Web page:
Scrum Master, Wearer of Many Hats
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The Scrum Master (SM), in the Scrum process, requires individuals to wear many hats and perform well in varied situations. Although the roles of facilitator and team coach often come to mind when thinking of the SM, this crucial role goes beyond “removing impediments” and providing moral support to the rest of team. Below, I’ll break down some of the areas that the SM is in charge of and the ways a successful SM leads to successful product delivery and client satisfaction.
Although sometimes the SM is considered to be superfluous, seen as a passive observer (making sure that stickies get moved on the board, or on JIRA, for example), dozens of client engagements with Rangle have shown me how paramount this role is.
Here are some of the key areas in which the SM shines as a modern manager in software development.
SMs work on getting the team to improve practices, both technical and interpersonal. How to go about enabling this continuous improvement? During early stages, it’s all about teaching and coaching the team through the rules of Scrum, getting them up to speed if they’re not familiar with the process. Simultaneously, the SM also conveys the value of doing things in a particular way in Scrum. For example, starting with the daily standup, helping them understand that this quick meeting isn’t about reporting progress but more about sharing what you’ve done, what you will do, and how the rest of the team can help you remove roadblocks (eliminating the infamous impediments).
More Action, Less Passive Observation
I hear the stories about SMs becoming counselors at some companies. This is not what SMs do. It might sound harsh, but I think these SMs hide behind their “coach” role to have an excuse not to take action and move forward. Instead, when the process slows down and backlogs start to pile up, it is the SM’s job to actively coach their team through roadblocks, understand why problems took place and come up with a list of future actions to keep them from happening again.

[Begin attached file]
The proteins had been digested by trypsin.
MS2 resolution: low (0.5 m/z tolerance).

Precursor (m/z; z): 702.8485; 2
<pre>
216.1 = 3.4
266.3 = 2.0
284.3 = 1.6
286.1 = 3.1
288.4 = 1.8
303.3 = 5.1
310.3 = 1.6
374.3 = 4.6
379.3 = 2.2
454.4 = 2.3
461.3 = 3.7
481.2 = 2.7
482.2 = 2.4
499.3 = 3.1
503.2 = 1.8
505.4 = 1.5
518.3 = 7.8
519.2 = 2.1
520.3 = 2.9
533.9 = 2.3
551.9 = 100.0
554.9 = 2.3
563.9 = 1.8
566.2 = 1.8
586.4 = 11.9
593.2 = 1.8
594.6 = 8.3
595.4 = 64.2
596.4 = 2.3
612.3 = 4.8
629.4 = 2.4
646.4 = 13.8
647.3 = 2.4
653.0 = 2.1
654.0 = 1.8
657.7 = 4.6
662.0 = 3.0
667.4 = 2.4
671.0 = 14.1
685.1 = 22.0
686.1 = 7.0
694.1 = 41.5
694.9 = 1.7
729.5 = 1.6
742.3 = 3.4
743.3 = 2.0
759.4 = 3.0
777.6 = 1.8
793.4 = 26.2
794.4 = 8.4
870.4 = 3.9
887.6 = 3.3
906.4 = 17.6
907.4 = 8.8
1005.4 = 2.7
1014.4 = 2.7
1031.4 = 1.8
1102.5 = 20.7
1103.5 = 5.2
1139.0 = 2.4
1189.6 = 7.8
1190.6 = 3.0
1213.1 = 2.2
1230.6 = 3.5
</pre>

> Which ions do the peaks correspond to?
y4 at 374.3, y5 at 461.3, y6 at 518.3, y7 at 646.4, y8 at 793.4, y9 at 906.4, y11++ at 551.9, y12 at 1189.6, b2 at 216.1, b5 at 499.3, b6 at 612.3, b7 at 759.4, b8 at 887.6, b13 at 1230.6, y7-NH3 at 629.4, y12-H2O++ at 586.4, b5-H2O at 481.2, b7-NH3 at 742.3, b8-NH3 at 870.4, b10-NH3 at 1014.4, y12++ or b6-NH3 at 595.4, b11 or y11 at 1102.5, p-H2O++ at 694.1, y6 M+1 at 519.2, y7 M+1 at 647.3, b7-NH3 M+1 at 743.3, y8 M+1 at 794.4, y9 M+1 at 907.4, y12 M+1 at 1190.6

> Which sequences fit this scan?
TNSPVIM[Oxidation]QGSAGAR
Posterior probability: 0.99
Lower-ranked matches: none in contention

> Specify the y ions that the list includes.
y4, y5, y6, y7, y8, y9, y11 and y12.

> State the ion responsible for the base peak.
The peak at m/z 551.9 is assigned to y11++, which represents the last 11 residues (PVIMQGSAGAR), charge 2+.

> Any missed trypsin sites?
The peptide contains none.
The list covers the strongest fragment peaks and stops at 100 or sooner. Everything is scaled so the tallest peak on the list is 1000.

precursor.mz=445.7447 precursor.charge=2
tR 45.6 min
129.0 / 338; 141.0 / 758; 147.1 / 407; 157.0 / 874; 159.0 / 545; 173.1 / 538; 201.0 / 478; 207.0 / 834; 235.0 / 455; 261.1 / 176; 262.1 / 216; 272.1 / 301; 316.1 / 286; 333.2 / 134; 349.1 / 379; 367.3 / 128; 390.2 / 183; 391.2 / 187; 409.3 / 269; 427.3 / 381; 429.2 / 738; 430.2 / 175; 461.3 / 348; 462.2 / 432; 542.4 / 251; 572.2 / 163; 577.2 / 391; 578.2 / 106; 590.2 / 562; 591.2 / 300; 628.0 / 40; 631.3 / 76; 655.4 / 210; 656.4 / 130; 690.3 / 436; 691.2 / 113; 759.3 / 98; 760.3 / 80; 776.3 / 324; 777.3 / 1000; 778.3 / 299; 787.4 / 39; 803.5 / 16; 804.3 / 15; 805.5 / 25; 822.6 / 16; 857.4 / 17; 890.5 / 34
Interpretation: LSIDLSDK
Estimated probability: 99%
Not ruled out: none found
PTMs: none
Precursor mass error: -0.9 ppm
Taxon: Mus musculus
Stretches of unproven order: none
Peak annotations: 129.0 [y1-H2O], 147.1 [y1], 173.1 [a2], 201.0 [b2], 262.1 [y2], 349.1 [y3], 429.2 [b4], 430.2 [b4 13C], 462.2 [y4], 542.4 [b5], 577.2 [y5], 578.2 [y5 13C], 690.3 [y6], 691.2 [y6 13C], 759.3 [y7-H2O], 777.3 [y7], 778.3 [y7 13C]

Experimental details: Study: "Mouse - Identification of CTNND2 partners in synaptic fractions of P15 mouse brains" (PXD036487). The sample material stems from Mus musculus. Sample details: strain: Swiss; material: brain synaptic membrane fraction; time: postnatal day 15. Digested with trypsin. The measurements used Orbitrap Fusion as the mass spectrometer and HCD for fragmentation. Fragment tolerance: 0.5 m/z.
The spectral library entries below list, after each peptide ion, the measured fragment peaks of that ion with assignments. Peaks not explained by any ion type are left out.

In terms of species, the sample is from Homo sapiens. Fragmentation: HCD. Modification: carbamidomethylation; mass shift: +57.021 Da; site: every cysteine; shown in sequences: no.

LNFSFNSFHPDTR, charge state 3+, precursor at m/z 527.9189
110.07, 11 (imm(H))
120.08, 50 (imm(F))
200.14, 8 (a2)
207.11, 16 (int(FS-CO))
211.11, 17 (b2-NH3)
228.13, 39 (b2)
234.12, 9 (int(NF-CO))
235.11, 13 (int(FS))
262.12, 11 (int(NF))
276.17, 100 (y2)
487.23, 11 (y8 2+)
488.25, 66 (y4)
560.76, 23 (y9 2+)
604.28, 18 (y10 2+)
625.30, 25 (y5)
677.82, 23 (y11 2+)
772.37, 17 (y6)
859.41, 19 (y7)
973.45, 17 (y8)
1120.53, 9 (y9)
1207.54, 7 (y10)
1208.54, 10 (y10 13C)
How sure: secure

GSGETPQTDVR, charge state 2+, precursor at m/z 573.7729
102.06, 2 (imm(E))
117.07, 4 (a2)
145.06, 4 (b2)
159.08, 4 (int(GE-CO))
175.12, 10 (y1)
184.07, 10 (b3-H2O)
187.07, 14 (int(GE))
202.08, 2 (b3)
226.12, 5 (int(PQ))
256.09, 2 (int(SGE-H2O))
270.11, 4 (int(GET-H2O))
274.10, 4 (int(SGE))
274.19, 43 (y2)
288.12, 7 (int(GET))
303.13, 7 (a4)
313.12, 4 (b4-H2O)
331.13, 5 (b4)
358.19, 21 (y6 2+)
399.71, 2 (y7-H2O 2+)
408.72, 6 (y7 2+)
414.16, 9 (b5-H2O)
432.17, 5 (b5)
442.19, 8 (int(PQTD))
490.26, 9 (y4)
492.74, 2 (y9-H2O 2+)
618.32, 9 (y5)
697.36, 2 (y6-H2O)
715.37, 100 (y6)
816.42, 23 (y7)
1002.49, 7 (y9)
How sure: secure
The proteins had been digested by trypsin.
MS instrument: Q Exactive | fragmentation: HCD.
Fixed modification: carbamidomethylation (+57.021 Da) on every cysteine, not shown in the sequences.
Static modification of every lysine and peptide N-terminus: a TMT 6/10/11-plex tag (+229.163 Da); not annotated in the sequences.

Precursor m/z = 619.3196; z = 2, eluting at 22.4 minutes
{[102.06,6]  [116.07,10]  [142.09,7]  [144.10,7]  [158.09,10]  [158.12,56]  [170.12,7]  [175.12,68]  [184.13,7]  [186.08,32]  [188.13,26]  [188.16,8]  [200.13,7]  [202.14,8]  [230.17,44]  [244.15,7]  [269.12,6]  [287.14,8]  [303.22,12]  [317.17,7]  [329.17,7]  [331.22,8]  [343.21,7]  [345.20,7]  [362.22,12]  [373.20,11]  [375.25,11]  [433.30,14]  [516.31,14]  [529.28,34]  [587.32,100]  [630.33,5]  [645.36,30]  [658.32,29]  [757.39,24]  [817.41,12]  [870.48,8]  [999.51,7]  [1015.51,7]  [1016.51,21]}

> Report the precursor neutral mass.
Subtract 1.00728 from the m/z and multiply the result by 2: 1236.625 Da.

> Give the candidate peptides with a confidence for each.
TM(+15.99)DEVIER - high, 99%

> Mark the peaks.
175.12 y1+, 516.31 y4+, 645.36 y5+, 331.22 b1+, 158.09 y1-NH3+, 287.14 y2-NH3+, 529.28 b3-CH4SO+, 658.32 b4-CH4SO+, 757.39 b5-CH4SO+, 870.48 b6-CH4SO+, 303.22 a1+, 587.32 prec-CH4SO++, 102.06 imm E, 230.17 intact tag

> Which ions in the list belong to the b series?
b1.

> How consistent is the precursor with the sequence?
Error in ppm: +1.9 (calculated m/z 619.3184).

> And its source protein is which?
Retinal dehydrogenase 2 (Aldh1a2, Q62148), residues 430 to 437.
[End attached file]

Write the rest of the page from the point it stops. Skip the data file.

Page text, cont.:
People are great. People are also hard. Personalities, emotions, and past experiences should always be taken into account. Just as the humanity of the end-user is always a top of mind priority when we build applications here at Rangle, we take the same approach introspectively, making sure that the personal lives of the members of our team are healthy, productive and happy. Managing people is not about squeezing as much work as possible out of them, but about coordinating them to get to their goals, which always align with the goals of the team. SMs can bridge development work with business goals while taking into account how the team is doing and feeling on any given day. They also help stakeholders breakdown their work and facilitate continuous improvement such as Lean Metrics and prioritization.
The main driver when it comes to prioritization during an epic is business value. In fact, everything we do in a Scrum Team is about generating value for the organizations we partner with. The Product Owner (PO) is really instrumental in determining the priority order of what we are trying to accomplish. The business value-add comes from the work we do on the cases that he prioritizes. These cases are created at first try to meet the desired need or deliver value and then later to iterate on the feedback that we received on that initial delivery. When cases are created by the PO, he or she helps to define the value to the business. Then, through "Backlog Grooming" and "Sprint Planning", we refine and prioritize those pieces of work.
The SM plays a crucial role in facilitating the whole process, making it easy for the rest of the team to always remember priorities, aiding them to avoid getting lost in the everyday and always bringing their minds back to the importance of business value.